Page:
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Marine Ecology Progress Series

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MEPS 119:311-314 (1995)  -  doi:10.3354/meps119311

Total sample area and estimates of species richness in exposed sandy beaches

Jaramillo, E., McLachlan, A., Dugan, J.

Recent studies have shown that macroinfaunal species richness of exposed sandy beaches increases from reflective to dissipative conditions. To analyse if this trend is affected by sampling strategies (primarily area sampled), we compared results from surveys carried out in different beach types of South Africa, Australia and Chile. Total area sampled in those surveys was 4.5 m2. The percentage of species predicted for each beach increased in relation to an increase in total sampling area. Only at a total sample area of 4 m2 were most (>95%) of the species present collected. Sampling areas of 1 m2 and 2 m2 result in average underestimations of nearly 40% and 20% of the species, respectively. Beaches harbouring the highest number of species (the most dissipative ones) need to be sampled more extensively to collect most of the species, as compared with beaches having lower species richness. A bibliographic survey showed that most of the studies carried out on sandy beaches have been based upon sampling areas considerably smaller than 4 to 4.5 m2, suggesting that in many of the studies the sandy beach macrofauna was undersampled.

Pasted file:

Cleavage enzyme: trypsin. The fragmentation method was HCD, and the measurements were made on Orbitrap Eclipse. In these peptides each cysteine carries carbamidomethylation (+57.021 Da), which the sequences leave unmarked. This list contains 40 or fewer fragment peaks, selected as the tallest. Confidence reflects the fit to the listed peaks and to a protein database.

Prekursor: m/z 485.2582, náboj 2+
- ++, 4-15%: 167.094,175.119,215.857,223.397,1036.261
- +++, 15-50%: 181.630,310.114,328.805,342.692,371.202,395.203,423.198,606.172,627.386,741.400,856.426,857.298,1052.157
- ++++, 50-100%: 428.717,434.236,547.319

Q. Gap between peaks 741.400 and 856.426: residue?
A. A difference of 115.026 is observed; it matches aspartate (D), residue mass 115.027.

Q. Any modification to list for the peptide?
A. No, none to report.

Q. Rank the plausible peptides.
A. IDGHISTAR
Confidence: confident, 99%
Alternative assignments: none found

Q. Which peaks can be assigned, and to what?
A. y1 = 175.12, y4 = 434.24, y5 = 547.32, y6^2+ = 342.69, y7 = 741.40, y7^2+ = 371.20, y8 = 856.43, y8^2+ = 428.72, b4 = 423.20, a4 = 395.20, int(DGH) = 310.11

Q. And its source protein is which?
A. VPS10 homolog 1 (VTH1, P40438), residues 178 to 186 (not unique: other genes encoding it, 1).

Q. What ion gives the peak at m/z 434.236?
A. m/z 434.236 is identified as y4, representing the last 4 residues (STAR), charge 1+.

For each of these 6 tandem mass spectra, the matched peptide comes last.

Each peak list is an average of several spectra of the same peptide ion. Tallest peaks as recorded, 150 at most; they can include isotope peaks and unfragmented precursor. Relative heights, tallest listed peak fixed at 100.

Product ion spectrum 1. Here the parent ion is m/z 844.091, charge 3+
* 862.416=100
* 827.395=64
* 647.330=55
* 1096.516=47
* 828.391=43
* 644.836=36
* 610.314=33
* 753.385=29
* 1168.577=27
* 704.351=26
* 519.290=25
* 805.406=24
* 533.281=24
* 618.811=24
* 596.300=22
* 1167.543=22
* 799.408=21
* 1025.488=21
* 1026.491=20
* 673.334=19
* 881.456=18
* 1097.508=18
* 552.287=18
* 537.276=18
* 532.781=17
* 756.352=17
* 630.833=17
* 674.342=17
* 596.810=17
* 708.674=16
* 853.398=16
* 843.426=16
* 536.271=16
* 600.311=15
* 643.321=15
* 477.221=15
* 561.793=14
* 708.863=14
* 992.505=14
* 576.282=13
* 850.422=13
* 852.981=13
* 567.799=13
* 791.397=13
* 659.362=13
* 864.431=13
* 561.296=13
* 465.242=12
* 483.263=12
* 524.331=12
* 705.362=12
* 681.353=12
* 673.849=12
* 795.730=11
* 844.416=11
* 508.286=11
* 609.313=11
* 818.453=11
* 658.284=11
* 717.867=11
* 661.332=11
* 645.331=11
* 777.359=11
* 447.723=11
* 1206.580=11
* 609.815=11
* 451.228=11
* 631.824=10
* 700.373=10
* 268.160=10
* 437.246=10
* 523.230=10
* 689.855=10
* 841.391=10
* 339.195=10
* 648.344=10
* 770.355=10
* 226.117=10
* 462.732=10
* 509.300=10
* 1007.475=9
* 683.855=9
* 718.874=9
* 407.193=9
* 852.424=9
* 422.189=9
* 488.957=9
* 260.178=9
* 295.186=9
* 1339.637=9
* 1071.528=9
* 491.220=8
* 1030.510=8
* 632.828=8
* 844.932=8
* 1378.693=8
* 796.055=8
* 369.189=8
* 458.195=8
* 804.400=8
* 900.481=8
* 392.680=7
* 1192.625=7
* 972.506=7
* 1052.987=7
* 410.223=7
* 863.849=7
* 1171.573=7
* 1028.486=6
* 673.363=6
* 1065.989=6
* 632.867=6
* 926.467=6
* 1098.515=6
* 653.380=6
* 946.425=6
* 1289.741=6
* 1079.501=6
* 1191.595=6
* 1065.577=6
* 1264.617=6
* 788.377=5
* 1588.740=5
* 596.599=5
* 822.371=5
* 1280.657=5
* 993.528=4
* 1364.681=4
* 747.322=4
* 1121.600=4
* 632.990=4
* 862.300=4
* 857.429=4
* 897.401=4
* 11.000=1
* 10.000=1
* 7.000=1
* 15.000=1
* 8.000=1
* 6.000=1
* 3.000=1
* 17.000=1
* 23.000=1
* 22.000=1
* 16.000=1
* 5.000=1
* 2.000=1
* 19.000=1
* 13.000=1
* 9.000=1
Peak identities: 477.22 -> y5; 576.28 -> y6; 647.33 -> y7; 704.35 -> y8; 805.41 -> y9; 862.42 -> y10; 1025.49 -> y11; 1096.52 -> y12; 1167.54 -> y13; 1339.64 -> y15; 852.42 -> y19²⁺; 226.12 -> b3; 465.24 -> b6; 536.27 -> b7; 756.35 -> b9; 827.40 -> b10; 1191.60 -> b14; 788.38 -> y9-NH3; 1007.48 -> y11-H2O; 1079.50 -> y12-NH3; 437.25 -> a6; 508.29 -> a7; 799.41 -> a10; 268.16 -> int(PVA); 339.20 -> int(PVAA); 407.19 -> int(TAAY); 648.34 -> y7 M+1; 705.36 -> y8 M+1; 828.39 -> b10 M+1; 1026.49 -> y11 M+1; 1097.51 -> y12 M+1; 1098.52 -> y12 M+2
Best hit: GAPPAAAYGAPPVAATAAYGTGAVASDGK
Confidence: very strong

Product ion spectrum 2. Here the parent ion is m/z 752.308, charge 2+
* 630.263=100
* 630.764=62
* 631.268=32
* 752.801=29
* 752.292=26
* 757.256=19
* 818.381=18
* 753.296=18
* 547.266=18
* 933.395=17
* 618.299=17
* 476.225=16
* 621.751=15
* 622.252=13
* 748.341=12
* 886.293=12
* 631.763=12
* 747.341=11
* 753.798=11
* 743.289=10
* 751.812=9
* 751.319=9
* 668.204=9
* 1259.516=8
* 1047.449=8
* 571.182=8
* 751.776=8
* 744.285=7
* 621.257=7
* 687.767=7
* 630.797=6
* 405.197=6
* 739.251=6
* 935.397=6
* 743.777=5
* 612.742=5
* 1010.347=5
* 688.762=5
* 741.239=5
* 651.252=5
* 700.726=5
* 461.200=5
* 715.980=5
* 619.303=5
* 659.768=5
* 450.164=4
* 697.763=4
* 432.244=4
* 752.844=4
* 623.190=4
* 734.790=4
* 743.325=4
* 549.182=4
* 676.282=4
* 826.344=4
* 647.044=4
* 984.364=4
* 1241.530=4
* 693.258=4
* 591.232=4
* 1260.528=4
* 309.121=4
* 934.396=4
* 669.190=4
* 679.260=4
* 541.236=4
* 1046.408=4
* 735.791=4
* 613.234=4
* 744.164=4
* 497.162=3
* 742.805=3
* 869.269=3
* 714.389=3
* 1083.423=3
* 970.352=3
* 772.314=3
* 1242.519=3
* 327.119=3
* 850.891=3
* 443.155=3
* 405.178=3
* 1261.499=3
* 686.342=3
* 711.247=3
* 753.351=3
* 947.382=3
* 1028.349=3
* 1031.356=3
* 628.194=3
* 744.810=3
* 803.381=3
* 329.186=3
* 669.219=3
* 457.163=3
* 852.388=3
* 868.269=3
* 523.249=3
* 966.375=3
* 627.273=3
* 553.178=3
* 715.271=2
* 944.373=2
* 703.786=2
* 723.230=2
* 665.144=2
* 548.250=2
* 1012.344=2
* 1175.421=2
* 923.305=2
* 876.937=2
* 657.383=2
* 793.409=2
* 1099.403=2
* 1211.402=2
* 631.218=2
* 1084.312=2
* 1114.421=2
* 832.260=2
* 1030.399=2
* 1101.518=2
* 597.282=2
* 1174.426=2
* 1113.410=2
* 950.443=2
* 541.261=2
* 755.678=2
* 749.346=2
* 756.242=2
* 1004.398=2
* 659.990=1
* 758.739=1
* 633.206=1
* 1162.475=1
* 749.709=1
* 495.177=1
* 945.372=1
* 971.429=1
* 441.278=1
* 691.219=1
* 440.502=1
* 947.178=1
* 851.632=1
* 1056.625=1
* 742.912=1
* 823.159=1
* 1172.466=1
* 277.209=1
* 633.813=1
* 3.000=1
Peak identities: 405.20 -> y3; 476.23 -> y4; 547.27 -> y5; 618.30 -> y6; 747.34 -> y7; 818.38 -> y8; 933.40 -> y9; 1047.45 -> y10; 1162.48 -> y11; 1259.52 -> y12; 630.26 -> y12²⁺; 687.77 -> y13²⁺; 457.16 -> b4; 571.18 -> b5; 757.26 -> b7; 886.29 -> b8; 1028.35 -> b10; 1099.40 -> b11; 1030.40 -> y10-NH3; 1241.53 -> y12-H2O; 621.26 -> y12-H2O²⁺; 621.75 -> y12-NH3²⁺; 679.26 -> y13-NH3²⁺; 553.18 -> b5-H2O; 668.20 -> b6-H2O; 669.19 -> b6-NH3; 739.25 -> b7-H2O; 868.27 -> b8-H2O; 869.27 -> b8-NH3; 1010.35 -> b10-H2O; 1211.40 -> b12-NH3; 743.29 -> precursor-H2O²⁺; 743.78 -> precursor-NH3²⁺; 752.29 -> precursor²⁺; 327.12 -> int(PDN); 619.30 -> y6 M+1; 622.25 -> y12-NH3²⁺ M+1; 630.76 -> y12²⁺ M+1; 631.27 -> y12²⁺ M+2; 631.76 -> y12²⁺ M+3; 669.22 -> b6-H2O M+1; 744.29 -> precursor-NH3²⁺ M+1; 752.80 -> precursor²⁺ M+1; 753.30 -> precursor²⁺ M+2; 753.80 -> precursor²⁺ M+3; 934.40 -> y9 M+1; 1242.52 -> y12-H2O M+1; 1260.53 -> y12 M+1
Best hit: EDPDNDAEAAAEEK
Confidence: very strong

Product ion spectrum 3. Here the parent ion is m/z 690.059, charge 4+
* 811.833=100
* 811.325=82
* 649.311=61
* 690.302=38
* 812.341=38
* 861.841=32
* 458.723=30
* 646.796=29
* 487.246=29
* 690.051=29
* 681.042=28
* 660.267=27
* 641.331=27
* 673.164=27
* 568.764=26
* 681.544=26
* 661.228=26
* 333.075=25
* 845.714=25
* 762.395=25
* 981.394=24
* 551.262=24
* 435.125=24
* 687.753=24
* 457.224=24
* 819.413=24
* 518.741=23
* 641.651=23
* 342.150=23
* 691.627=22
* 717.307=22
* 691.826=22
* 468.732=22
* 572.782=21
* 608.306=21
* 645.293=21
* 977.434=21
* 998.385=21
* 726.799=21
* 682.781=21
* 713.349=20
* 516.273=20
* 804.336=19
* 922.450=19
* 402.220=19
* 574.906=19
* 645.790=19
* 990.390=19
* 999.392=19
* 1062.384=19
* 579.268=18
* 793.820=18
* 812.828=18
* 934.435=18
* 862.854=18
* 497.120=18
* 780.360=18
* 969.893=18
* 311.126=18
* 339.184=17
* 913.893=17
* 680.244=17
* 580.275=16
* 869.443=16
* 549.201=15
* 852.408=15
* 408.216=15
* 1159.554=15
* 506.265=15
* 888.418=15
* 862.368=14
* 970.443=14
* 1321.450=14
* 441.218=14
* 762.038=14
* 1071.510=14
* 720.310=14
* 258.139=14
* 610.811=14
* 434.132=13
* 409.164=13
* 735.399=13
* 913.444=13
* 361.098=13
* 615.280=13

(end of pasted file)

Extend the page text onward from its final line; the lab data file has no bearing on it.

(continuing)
Sandy beach macroinfauna . Species-area relationships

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